In this section, Calvin is knee deep in polemical argumentation against a sort of Arianism. His worry is that if the Father is only considered “God,” then the Son would, in some sense, be less than God. He doesn’t seem to notice that the Fathers, from what I can tell, are unanimous that the term “God” is used in Scripture of the Father, and that his counter-examples in his polemics simply don’t make his argument. Calvin fluctuates between “God” as a name and “God” as deity, and doesn’t draw a distinction between them. Therefore, he can argue, that when Christ says that no one is good but God alone, then you have to say Christ isn’t God if only the Father is God (thereby reducing name to deity). Continue reading
I’ve been perusing some of Evagrius of Ponticus’ writings (as you do), and in light of our vigorous interchange in the comments of my “God and Motion” post, I thought I would add some thoughts from Evagrius. Evagrius is interesting, in part, because he was heavily influenced by the Cappadocians. In fact, the letter from which I will quote was thought to be written by Basil. You often find this letter in Basil’s works as “Letter 8”. The following are some thoughts from the letter that represent Evagrius’ trinitarian theology:
Number is a property of quantity; and quantity is linked to bodily nature; therefore, number is a property of bodily nature. We have affirmed our faith that our Lord is the fashioner [demiorges] of bodies. So every number designates those things that have been allotted a material and circumscribed nature; but ‘One and Only’ is the designation of the simple and uncircumscribed essence.”
“And yet we, in keeping with right reason, do not say the Son is either like or unlike the Father; each term is equally inapplicable. For the terms ‘like’ and ‘unlike’ are used only with respect to qualities, whereas the divine is free from quality. But as we confess the identity of their nature, we also accept the identity of their essence and disavow the idea fo a composite nature – for the Father, who is God by his essence, has begotten the Son, who is God by his essence. Thus, the identity of their essence is shown: for one who is God by essence has the same essence as another who is God by essence.”
“So, too, those who fight God seize on the verse, ‘The Son can do nothing of himself’ [Jn 5:19] in order to destroy those who listen to them. But to me even this passage attests chiefly that the Son is of the same nature as the Father. For if every rational creature with free will can do of itself what it wills and has equal inclination toward the good and the bad, whereas the Son can do nothing of himself, then the Son is no creature; and if no creature, then he is of one essence with the Father…You say that the Holy Spirit is a creature. But every creature is its creator’s slave. ‘For all things are your slaves’, he says [Ps 118:91]. If he is a slave, then he possesses holiness as an adjunct – but everything that possesses holiness as an adjunct admits of evil; whereas the Holy Spirit, being holy by essence, has been proclaimed ‘the fount of holiness’; so, then, the Holy Spirit is no creature. But if he is no creature, he is of one essence with God.”
Quoted from A.M. Casiday, Evagrius Ponticus in The Early Church Fathers Series by Routledge.
What do you think about this? Evagrius’ concern seems to be to utilize the creature/Creator distinction, in part, to highlight the essential unity of God as One. This reminds me of some of the post-Reformation anti-trinitarian polemics, where the individuality of the three are assumed, and the polemical issues revolve around unity. Any thoughts?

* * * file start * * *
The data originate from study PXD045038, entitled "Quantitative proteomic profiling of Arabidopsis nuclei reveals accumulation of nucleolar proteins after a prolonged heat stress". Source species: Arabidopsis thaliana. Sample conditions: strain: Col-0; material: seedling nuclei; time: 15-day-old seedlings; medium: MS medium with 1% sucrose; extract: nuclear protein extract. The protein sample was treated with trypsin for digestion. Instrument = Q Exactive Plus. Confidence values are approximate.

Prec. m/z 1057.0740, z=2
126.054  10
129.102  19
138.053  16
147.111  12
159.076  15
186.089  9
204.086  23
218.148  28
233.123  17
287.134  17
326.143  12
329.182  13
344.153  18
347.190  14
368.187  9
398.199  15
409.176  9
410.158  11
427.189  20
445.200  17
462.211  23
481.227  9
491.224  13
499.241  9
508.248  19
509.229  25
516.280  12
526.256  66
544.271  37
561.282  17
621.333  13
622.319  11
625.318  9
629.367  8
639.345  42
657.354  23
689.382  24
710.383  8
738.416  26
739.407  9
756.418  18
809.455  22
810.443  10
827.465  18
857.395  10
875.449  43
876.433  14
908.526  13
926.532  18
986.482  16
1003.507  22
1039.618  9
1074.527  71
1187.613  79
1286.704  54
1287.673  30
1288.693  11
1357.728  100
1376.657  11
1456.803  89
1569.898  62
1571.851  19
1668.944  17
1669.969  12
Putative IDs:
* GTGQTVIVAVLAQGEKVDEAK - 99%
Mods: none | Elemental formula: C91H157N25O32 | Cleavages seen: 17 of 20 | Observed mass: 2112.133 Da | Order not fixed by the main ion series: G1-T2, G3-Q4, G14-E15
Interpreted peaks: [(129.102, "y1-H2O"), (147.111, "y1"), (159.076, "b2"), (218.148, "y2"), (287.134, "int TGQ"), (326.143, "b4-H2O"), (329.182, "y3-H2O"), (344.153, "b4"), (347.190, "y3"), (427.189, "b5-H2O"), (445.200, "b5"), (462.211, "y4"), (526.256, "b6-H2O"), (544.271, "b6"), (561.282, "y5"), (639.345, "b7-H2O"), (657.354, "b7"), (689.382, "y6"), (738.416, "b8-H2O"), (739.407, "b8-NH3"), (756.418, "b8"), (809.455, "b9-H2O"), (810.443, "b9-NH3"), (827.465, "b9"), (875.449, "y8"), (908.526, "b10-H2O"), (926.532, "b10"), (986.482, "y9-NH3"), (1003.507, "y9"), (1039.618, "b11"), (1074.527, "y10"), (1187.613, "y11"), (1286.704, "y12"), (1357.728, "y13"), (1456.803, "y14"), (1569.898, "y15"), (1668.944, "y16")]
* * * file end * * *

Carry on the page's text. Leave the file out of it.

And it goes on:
The doctrine of penal substitutionary atonement is not exactly fashionable these days, so perhaps making its exoneration the topic of one’s first post on a blog is rather inadvisable. Yet whatever a person’s opinion of the doctrine may be, it’s only reasonable to spend a bit of time wading through some of the caricatures in order to face up to the most robust treatments on offer, at which point a critic may begin properly to criticize and an adherent may begin to draw from such resources for contemporary restatement.
One criticism directed toward penal substitution is that it envisions discord within the Trinity: God the Father opposes God the Son in punishing God the Son on the cross (see, e.g., Joel Green and Mark Baker, Recovering the Scandal of the Cross, p. 147). Interestingly, this concern about a rift within the Trinity brings to mind the language of Moltmann, a theologian, in my experience, not readily associated with the penal substitutionary construal of Christ’s death. Commenting that in Jesus’ cry of dereliction he calls God simply “God” and not “Father,” Moltmann writes, “If we take the relinquishment of the Father’s name in Jesus’ death cry seriously, then this is even the breakdown of the relationship that constitutes the very life of the Trinity: if the Father forsakes the Son, the Son does not merely lose his sonship. The Father loses his fatherhood as well. The love that binds the one to the other is transformed into a dividing curse” (The Trinity and the Kingdom, p. 80). Of course, Moltmann goes on to speak of this as a voluntary separation on the part of the Father and the Son, with the Holy Spirit as the bond between them persisting even during the hour of separation. The point, though, is that at least formally (materially as well?) a description like Moltmann’s could be implicated in the God-the-Father-versus-God-the-Son objection to penal substitution.
Calvin, the man typically credited with a formative influence on the doctrine of penal substitution, comes at the trinitarian dynamics of the cross in a different way. Continue reading
I want to take a look at Gordon S. Mikoski’s new volume, Baptism and Christian Identity: Teaching in the Triune Name (Eerdmans, 2009). This is another work in practical theology which seeks to breath fresh life in the conversation concerning practices which is either dying or else never truly came to life. This work, on the other hand, has promise. There is no doubt from the get-go that this is a work of practical theology. The author talks about his denominationally oriented point of view, the importance of looking at concrete situations and then engages in a detailed analysis of his church’s practice of baptism. In other words, not only will this volume look at Gregory of Nyssa and Calvin, nor will it simply look at theology and Christian education, though it does both. This volume will look at the theological and practical issues against the backdrop of very real conrete situations and help to ask real questions about how our theology should substantialize.
Mikoski does not choose baptism at random, as if it were simply one of many possible practices to choose from. Continue reading